How many ways are there to spell the word scissors? Even accounting for typical misspellings, we were hard-pressed to come up with more than four variations. Fortunately, there is a better authority on the subject, who lists no fewer than 240 ways to spell the word.
Author T.T. Barrow of Enfield, England wrote “To the Curious.” Originally written in 1829 and published in an 1895 issue of The Picture Magazine, Barrow’s article claims that this word appears capable of more variations than any other in the English language. If noted that he could expand the list to 480 variations by substituting ‘z’ for ‘s.’
Barrow notes that he could come up with more than 480 variations, but refrained from listing them in the article. He wrote, “I am aware of many others but most of them are objectionable…”
Barrow’s standard of “objectionable” is rather nebulous, to say the least. Among his accepted spellings are such monstrosities as ciszures, seyzserz, and syzzyrs. We are rather curious about the variants that he found inappropriate for use.
Having thus dazzled his reading audience with a list of the different ways to spell this infinitely-flexible word, Barrow chose to wax eloquently about the philosophical implications of his findings. At least, that’s what we think he’s doing. In all honesty, we don’t have the foggiest notion of what point he is trying to drive home:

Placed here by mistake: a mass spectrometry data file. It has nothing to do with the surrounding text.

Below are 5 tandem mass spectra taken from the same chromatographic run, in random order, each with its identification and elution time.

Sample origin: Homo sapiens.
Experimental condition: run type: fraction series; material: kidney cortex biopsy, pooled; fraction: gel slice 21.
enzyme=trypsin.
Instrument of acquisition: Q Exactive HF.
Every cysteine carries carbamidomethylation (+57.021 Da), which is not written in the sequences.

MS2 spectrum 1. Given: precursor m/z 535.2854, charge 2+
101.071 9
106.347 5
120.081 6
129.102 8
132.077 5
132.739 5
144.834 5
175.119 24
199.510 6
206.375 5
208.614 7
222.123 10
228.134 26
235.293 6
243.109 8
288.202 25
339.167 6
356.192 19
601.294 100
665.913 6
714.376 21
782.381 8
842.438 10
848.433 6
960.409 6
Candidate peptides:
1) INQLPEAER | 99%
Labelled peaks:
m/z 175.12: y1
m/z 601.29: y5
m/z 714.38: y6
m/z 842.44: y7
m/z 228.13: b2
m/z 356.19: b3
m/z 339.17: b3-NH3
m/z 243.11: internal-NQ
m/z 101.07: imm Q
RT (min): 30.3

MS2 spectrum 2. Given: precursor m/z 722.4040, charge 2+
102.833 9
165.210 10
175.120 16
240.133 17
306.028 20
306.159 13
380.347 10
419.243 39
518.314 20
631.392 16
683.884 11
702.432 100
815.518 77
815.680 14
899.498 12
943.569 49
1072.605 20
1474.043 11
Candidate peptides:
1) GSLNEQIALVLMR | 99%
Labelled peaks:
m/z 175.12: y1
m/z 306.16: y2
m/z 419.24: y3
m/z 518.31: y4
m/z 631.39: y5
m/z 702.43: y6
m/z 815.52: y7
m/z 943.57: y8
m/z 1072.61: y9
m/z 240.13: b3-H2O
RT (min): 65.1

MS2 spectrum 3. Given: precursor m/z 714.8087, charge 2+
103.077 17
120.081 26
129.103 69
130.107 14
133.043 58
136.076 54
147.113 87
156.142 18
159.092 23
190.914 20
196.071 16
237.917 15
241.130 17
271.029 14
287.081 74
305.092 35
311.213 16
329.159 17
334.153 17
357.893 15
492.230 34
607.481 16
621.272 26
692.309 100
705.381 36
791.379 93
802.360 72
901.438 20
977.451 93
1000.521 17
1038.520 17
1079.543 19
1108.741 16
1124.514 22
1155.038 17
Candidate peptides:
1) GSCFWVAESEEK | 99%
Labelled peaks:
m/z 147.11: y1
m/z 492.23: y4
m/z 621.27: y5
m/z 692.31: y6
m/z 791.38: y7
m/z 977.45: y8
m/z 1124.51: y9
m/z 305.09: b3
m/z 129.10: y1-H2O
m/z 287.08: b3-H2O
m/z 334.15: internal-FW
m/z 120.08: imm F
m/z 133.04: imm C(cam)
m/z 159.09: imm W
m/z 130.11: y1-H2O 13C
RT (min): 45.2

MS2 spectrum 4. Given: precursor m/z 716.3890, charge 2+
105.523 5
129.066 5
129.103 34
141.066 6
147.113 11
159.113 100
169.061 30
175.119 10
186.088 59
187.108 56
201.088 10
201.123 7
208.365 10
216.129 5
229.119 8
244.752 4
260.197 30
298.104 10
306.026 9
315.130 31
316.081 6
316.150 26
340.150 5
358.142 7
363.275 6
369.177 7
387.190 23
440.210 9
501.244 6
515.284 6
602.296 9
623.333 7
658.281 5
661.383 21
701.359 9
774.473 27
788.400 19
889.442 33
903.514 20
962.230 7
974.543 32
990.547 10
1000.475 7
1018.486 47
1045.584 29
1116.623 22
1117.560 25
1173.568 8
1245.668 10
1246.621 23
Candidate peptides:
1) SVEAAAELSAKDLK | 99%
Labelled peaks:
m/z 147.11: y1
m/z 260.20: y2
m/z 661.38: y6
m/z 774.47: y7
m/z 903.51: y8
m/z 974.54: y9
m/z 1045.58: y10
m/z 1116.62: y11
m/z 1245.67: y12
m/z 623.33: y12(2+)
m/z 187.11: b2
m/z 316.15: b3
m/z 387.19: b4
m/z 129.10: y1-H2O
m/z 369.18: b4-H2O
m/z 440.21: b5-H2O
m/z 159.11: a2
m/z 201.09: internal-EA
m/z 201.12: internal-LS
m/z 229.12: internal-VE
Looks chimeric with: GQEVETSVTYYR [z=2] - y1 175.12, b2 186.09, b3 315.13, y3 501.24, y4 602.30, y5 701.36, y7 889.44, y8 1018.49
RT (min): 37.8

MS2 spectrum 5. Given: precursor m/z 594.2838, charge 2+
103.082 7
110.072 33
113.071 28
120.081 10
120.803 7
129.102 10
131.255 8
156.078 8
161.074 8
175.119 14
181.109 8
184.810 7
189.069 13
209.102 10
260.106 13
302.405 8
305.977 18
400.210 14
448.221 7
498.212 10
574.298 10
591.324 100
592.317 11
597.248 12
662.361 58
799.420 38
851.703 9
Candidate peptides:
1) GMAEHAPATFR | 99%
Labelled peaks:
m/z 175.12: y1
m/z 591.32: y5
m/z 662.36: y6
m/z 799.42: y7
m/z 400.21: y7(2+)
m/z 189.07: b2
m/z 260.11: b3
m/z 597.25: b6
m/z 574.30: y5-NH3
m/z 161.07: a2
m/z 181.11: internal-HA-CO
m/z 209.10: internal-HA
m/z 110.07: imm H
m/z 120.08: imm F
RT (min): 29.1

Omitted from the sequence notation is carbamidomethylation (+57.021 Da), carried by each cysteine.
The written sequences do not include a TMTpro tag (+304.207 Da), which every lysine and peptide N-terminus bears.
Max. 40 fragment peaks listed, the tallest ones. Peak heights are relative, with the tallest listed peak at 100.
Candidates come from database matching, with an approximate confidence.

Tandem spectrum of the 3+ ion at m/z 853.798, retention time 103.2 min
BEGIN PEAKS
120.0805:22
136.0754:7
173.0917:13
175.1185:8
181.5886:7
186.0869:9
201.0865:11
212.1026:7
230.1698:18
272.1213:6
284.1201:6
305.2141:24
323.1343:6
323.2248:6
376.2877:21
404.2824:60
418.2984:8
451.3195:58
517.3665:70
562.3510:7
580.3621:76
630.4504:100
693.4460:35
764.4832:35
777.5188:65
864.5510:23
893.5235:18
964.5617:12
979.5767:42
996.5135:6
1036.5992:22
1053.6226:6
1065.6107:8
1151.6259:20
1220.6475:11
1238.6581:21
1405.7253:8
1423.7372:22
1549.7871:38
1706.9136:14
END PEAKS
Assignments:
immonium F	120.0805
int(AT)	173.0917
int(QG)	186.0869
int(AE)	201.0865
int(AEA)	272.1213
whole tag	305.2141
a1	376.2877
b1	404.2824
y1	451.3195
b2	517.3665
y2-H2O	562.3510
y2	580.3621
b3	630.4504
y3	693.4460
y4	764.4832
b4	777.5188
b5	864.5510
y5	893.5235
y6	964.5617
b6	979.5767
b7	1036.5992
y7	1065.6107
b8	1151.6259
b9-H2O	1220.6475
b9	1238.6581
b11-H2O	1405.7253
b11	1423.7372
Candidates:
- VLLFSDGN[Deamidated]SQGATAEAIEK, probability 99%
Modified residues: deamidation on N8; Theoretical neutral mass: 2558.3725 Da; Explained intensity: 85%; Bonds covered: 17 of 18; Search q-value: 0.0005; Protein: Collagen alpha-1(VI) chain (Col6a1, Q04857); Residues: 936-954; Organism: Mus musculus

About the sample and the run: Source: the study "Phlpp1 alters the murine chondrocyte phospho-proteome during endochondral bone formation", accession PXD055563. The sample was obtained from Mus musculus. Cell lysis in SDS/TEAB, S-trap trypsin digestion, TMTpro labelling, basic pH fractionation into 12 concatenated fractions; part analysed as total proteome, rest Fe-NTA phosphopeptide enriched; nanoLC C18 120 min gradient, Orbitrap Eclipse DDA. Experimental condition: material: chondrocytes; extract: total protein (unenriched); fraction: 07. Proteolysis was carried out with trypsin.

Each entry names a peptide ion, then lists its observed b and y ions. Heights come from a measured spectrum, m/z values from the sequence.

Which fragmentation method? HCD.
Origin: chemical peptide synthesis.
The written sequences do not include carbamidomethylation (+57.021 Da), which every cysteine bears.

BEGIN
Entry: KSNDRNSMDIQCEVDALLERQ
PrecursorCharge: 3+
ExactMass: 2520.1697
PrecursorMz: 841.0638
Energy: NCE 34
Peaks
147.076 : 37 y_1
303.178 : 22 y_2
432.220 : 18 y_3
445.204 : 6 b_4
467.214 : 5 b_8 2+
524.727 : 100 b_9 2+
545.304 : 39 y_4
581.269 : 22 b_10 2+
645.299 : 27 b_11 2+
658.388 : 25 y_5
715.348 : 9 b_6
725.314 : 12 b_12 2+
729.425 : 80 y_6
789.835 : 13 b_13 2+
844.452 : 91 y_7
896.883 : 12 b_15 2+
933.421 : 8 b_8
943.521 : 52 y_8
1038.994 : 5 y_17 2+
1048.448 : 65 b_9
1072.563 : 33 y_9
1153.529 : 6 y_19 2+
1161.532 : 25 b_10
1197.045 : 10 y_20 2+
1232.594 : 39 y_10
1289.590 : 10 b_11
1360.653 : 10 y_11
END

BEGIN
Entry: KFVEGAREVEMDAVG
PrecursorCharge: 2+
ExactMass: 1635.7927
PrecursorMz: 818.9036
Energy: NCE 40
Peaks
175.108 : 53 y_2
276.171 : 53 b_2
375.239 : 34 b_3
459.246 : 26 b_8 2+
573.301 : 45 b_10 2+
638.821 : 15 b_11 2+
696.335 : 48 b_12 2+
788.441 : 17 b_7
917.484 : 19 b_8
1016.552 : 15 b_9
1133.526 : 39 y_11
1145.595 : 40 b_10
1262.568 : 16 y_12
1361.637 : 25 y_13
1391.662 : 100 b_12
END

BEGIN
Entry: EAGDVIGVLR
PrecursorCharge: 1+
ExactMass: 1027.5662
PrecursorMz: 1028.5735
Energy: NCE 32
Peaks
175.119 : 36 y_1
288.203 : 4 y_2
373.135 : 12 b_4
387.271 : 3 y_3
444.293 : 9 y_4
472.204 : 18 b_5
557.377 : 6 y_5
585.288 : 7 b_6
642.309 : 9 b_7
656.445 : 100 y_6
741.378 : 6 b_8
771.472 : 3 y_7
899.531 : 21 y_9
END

If any person should feel a longing desire to be an author; instead of lighting the fire of contention, and abusing his neighbours to his own detriment, let him try his hand at Scissars.
If engaged in writing for the amusement of the Public and cannot refrain from introducing subjects which may be prejudicial to the morals of the rising generation, had he not much better write nothing but Scissers.
Is he a Politician and desirous of instructing us in an incomparable method of paying off the National Debt, he may as well cut it short with Scissirs.
If he be studying to surprise the world with a fine spun string of nothings, intending to subvert the Christian Religion, I would advise him first to try Scissors.
If any other subject engage his attention, it will always be a very safe and adviseable plan to consider if at any future more serious moment he might not be inclined to wish he had written nothing but Scissurs.